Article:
A PWM module for FPGAs that supports dead band.
A VHDL project that generates two opposite PWM signals with a dead band. You can change the duty cycle with a rotary encoder.
When you drive half-bridge designs, you need a control signal for both transistors in the circuit.
These signals need to be each other's opposite, because you close one transistor when you drive the other.
At the switching time, you introduce a tiny bit of dead time, to allow one transistor to properly shut before the other opens.
If you don't allow for this stabilisation period, your transistors will get hot and the magic smoke will eventually (sooner rather than later) escape.
I've made a VHDL module that generates these complementary signals, including a configurable deadband.
You decide in your design what the frequency and deadband is.
You can then freely change the duty cycle. The FPGA takes care that the dead time is guaranteed.
PWM VHDL module
My design is 100% based on the Xess XuLA2 PWM library. I've added the complementary signal and introduced that delay for rising edges of both outputs.
entity PwmDeadBand is port ( clk_i : in std_logic; -- Input clock. duty_i : in std_logic_vector; -- Duty-cycle input. band_i : in natural; -- number of clock-ticks to keep both signals low before rising edge pwmA_o : out std_logic; -- PWM output. pwmB_o : out std_logic -- PWM output inverse. ); end entity;
duty_i is a register that holds the desired duty cycle. It's configurable - I've set it to 8 bits.
Your clock speed is dependent on the size of this register.
The clock that you present on the clk_i input of the module will be divided by 2^(number of bits). In this case, 2^8 -> 256.
For the standard 12 MHz clock of the XuLA2, the PWM module will beat at 47 kHz.
There are ways to increase the clock frequency in the FPGA and the XuLA2 libs have support for that.
The dead band, in clock ticks, is passed via the band_i pin. The two complementary signals appear on pwmA_o and pwmB_o.
In the constraint file of your project, you assign that to physical Spartan-6 pins:
# PM1 connections for the pwm outputs net pwmA_o loc=m16; net pwmB_o loc=k16;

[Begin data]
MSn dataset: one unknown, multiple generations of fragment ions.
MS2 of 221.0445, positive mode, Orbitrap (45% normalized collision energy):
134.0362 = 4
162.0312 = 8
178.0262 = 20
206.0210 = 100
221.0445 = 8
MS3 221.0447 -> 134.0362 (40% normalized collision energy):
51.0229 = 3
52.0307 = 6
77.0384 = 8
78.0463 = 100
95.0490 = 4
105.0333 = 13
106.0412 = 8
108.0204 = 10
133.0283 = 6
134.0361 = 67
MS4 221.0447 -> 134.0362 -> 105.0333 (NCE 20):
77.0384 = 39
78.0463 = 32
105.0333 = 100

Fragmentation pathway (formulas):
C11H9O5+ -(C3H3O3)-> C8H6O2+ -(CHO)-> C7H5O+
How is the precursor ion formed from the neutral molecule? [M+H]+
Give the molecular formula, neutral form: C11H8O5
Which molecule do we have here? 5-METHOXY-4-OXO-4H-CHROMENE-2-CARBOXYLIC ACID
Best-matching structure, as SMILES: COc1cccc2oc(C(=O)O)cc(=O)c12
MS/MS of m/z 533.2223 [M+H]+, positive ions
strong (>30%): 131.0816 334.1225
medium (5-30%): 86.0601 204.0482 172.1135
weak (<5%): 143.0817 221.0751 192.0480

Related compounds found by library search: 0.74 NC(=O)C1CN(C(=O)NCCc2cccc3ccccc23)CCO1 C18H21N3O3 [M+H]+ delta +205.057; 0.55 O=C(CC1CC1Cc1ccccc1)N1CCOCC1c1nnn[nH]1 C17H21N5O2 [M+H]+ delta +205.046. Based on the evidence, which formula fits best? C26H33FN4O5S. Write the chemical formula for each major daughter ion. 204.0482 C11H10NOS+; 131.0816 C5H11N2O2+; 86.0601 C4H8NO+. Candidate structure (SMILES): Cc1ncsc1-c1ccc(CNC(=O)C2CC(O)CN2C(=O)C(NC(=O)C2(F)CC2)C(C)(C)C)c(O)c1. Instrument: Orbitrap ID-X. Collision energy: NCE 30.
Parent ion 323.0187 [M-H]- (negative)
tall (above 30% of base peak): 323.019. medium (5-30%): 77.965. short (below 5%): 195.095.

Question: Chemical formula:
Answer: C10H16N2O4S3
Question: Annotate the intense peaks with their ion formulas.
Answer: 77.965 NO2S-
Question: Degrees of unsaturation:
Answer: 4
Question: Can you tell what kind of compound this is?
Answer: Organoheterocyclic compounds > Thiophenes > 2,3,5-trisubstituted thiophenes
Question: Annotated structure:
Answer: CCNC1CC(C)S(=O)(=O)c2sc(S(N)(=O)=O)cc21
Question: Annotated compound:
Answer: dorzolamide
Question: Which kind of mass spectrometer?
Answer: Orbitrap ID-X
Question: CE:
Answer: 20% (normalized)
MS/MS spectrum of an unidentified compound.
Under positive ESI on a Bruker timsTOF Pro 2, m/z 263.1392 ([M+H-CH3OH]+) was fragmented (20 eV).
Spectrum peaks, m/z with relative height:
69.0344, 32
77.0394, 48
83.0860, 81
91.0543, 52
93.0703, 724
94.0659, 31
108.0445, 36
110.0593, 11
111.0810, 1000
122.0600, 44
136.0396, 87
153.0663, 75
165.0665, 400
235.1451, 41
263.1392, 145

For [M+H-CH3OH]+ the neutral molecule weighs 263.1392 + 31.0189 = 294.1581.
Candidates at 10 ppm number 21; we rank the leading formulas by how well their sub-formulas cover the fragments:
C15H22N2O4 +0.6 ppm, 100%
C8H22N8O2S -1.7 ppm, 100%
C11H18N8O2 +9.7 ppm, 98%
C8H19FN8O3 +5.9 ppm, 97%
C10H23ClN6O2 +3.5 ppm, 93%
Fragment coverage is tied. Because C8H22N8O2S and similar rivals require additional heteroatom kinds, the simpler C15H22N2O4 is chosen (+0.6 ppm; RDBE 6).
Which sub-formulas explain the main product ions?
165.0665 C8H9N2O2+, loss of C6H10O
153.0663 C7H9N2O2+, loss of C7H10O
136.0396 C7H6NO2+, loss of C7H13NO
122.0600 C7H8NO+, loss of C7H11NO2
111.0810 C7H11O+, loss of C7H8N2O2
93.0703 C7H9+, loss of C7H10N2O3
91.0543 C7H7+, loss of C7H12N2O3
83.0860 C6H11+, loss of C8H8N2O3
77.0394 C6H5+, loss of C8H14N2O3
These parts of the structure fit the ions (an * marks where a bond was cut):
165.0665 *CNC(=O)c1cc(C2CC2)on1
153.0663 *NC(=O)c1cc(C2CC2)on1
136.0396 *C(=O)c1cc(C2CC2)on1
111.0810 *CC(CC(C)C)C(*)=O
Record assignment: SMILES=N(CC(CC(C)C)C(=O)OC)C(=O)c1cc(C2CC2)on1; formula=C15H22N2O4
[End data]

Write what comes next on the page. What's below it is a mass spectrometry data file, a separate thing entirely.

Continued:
If you use a StickIt! motherboard, you get the signals at PM1, pin D4 and D6.
If you tap them from the XuLA2 directly, they are chan4 and chan6 on the expansion header.
The implementation is just an extension of what the original Xess library does.
We introduce an additional channel that's HI when the other is LO,, and vice versa.
And we hold off driving any of these channels high until we've waited duty_i clock ticks.
architecture arch of PwmDeadBand is constant MAX_DUTY_C : std_logic_vector(duty_i'range) := (duty_i'range => ONE); signal timer_r : natural range 0 to 2**duty_i'length-1; begin process(clk_i) begin if rising_edge(clk_i) then pwmA_o <= LO; timer_r <= timer_r + 1; if timer_r >= band_i + TO_INTEGER(unsigned(duty_i)) then pwmB_o <= HI; end if; if timer_r < TO_INTEGER(unsigned(duty_i)) then pwmB_o <= LO; if timer_r >= band_i then pwmA_o <= HI; end if; end if; end if; end process; end architecture;
That's really all for the PWM module. (afterthought in 2021: the line 02 may not be needed. MAX_DUTY_C is not used and the timer naturally iterates from 0 to maximum in this design)
Rotary Encoder module
This section is very short: read the previous blog post.
Patching it together
Also easy. We just have to wire the register that holds the value of the Rotary Encoder to the one that's driving the PWM module.
I just use the same register. That's the simplest way to do this.
entity Rotary_Pwm is Port ( clk_i : in STD_LOGIC; rotEncA_i : in std_logic; -- Rotary encoder phase 1 output. rotEncB_i : in std_logic; -- Rotary encoder phase 2 output. pwmA_o : out STD_LOGIC; pwmB_o : out STD_LOGIC ); end Rotary_Pwm; architecture Behavioral of Rotary_Pwm is signal accumulator_s : std_logic_vector(7 downto 0) := "01111111"; -- 50% begin u0 : PwmDeadBand port map ( clk_i => clk_i, duty_i => accumulator_s, band_i => 16, pwmA_o => pwmA_o, pwmB_o => pwmB_o ); u1 : RotaryEncoderWithCounter generic map (ALLOW_ROLLOVER_G => true, INITIAL_CNT_G => 127) port map ( clk_i => clk_i, a_i => rotEncA_i, b_i => rotEncB_i, cnt_o => accumulator_s ); end Behavioral;
So the handover point is the 8-bit register accumulator_s. When you turn the encoder, it changes the value of the register to reflect your action.
In real-time, the duty cycle of the PWM module adapts. There's not a single clock tick between event and action.
I've used PM1 on the StickIt! motherboard, and used these pins:
|PM1 pin||XuLA2 pin||Spartan-6 pin||pin name||direction||function|
|6 - +3V3||+3.3V||+3.3V||out||pull-up power for encoder|
|5 - GND||GND||GND||out||ground for PWM and Rotary Encoder|
|4 - D6||CHAN6||K16||pwmB_o||out||PWM complementary signal B|
|3 - D4||CHAN4||M16||pwmA_o||out||PWM complementary signal A|
|2 - D2||CHAN2||R16||rotEncB_i||in||Rotary Encoder pin B|
|1 - D0||CHAN0||R7||rotEncA_i||in||Rotary Encoder pin A|
If you want to wire the encoder inputs or pwm outputs to other pins, you only have to change the constraint file.
The project is attached, together with the PWM library.
I'm going to use this to drive my GaN experiment board. You?
Rotary_Pwm.zip 32.1 KB